england,  europe,  travel

goodbye Scotland, hello York!


We awoke typically early and thus had time to finish packing and getting ready for the day. After saying our goodbyes to our hosts, we hauled our luggage out to the street and grabbed a cab to the train station. Upon finding our platform, there was a little confusion as to where we needed to be for our reserved coach, but we eventually made our way to the appropriate waiting spot. Once the train arrived, finagling our luggage to fit with little room left in the common baggage area was a bit of an ordeal. Unfortunately, most people had stowed even their small little carry-on size pieces there (when they could’ve gone overhead), but eventually we got it sorted and were on our way. The train ride was relatively short, only about two hours, and we were soon rolling into York. Unfortunately, after a week of surprisingly un-British weather (i.e. not raining), we arrived in town to drizzle. Nevertheless, we hopped in a cab and headed to our B&B, Brontë Guesthouse, a cute townhouse not far from the city centre. The owner met us and walked us through a map of York before helping us haul our bags up three flights of stairs to our room.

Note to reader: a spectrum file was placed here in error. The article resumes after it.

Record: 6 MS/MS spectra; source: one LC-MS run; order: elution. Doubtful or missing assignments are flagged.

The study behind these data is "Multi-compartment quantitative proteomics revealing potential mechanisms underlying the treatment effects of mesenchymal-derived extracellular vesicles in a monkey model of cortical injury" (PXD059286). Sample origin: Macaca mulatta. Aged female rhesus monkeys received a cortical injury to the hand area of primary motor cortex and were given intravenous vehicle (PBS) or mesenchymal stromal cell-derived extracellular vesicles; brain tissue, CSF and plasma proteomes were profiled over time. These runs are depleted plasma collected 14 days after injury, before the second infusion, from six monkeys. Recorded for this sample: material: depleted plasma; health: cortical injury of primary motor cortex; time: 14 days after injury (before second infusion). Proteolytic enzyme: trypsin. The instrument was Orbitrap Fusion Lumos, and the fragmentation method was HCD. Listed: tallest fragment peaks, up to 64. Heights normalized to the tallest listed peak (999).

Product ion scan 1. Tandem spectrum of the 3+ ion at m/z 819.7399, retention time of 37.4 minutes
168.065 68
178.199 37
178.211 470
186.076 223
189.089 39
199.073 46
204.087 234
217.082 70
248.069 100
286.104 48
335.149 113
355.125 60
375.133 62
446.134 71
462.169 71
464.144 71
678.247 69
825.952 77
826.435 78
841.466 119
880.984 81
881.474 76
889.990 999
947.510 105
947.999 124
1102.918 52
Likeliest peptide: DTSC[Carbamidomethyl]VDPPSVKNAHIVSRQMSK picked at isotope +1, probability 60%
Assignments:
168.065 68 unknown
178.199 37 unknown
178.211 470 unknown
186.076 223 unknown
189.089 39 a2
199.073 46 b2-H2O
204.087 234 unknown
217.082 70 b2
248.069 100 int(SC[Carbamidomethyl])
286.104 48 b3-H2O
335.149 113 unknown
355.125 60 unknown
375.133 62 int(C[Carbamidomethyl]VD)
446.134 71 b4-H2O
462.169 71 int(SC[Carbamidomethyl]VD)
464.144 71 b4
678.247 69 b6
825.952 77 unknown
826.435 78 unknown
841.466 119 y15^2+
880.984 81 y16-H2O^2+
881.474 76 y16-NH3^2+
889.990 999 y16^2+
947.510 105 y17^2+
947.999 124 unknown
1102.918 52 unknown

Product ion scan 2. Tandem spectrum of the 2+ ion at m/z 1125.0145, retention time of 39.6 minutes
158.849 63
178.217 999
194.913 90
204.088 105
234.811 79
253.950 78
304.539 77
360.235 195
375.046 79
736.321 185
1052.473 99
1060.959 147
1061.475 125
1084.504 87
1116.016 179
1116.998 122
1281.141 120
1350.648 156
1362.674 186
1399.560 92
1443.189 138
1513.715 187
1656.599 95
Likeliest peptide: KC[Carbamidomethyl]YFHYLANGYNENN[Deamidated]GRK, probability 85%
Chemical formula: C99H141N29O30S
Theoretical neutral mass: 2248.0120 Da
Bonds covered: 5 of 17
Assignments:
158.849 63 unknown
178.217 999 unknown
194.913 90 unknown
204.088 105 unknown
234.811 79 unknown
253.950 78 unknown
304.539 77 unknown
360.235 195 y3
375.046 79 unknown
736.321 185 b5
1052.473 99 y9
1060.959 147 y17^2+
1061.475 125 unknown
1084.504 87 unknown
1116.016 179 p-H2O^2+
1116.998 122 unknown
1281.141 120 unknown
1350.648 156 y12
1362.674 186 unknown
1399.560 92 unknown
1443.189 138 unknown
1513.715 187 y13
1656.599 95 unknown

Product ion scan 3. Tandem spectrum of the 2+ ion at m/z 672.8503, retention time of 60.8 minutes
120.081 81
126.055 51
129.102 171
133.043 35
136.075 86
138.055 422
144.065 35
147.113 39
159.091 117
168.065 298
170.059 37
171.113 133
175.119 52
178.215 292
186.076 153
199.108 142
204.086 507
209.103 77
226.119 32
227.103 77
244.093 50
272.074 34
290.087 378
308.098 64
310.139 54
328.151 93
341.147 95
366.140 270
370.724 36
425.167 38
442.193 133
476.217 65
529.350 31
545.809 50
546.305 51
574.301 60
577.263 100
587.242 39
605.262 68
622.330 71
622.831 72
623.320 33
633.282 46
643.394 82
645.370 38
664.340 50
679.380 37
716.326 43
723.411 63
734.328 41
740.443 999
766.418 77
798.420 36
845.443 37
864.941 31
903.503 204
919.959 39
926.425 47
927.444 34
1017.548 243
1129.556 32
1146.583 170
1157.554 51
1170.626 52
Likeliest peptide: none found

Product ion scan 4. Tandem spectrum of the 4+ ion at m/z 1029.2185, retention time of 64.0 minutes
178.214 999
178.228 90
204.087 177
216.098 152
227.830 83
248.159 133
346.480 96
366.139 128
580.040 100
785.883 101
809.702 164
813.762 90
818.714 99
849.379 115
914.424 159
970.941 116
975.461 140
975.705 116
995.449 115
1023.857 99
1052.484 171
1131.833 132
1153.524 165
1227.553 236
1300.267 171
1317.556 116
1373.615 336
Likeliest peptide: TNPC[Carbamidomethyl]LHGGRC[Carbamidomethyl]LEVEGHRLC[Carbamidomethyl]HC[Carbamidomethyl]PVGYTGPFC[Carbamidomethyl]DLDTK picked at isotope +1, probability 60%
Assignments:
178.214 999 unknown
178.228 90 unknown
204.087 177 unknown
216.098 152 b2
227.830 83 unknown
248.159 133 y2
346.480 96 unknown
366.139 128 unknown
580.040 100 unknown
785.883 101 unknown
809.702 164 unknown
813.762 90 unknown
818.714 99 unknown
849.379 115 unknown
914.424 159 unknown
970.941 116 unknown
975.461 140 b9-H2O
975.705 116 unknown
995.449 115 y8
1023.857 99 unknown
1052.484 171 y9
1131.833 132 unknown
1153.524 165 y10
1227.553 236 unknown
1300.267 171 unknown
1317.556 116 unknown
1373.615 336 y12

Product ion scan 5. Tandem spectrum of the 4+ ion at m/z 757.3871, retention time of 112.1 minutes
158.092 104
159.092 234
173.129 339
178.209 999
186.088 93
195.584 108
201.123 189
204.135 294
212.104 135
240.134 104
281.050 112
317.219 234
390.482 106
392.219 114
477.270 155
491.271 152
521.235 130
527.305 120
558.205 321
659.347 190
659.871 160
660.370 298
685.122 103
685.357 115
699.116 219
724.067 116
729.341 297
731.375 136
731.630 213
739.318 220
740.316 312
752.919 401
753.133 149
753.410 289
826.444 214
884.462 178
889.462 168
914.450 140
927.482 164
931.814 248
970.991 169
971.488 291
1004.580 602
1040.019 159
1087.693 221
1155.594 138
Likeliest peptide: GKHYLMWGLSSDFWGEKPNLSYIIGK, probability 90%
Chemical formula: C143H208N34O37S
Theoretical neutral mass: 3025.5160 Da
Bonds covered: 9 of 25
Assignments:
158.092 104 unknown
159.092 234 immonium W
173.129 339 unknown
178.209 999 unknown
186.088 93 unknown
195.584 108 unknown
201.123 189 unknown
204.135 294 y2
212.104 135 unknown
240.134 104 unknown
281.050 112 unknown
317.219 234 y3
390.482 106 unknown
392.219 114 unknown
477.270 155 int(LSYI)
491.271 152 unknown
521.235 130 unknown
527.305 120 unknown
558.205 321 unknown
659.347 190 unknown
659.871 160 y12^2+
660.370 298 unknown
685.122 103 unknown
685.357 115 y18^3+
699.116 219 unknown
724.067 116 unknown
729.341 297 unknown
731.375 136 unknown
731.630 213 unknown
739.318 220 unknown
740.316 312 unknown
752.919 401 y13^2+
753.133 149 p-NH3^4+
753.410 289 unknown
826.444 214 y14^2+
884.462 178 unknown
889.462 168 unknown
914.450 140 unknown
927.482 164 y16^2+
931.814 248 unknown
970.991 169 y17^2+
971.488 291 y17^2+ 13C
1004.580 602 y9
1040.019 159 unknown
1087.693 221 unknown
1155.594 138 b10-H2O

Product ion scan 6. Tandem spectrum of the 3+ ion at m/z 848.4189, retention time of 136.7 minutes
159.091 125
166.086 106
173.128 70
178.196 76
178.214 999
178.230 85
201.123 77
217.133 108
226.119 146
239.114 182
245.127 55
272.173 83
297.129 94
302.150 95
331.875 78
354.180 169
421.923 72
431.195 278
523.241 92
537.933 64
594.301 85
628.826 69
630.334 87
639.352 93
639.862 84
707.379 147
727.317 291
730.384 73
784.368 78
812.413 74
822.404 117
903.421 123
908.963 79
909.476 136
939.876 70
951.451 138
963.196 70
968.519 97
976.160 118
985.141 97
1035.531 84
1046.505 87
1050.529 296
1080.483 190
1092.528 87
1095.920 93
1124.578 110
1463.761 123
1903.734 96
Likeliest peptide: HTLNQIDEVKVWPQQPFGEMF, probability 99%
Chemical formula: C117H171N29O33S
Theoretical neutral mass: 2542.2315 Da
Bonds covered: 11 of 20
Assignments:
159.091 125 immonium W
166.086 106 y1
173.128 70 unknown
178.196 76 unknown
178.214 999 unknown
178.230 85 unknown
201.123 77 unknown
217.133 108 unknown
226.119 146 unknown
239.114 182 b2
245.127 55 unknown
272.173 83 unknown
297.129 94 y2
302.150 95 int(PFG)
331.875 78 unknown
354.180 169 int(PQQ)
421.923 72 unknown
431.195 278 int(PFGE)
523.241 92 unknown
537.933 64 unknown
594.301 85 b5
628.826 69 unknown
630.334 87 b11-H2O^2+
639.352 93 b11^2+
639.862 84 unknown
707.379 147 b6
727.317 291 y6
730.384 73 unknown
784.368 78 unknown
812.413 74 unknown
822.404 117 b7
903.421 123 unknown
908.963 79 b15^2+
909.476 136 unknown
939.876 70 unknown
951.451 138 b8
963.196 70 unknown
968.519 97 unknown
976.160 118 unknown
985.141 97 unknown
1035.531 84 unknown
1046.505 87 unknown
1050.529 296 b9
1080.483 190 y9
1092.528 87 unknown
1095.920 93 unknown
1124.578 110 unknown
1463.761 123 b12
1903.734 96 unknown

After settling in, we braved the mist and set out to explore the town. York definitely was a change a pace from Edinburgh, feeling distinctly smaller and less hectic. It was not long before we were faced with the utterly massive York Minster…I had not realized the scale of it, it’s huge! There was a large memorial service taking place, so we decided to save the inside tour for another day. We wandered through the largely pedestrian streets that were just packed with shops, mostly commercial with some mom-and-pop ones thrown in as well. D was reminded of Tuëbingen, while I thought of Rouen, as we walked through the cobble-stoned streets lined with distinctly leaning buildings. By fluke, we stumbled across a continental market, which was essentially a food market with selections from continental Europe. We hadn’t eaten lunch yet, so we grabbed a French crepe. D was lured by the saucisson sec and exchanged a little French with the seller before grabbing several different types. In search of food, we came across Betty’s Café Tea Room, a cute, very English place that had tasty offerings. D sampled a delicious lamb and rosemary pie, and I became absolutely stuffed (and subsequently very sleepy) from a raclette pasta. We waddled out and picked up a pocket knife (so D could cut his saucisson and my cheese) before walking back to the B&B, in the hope of getting a little work in.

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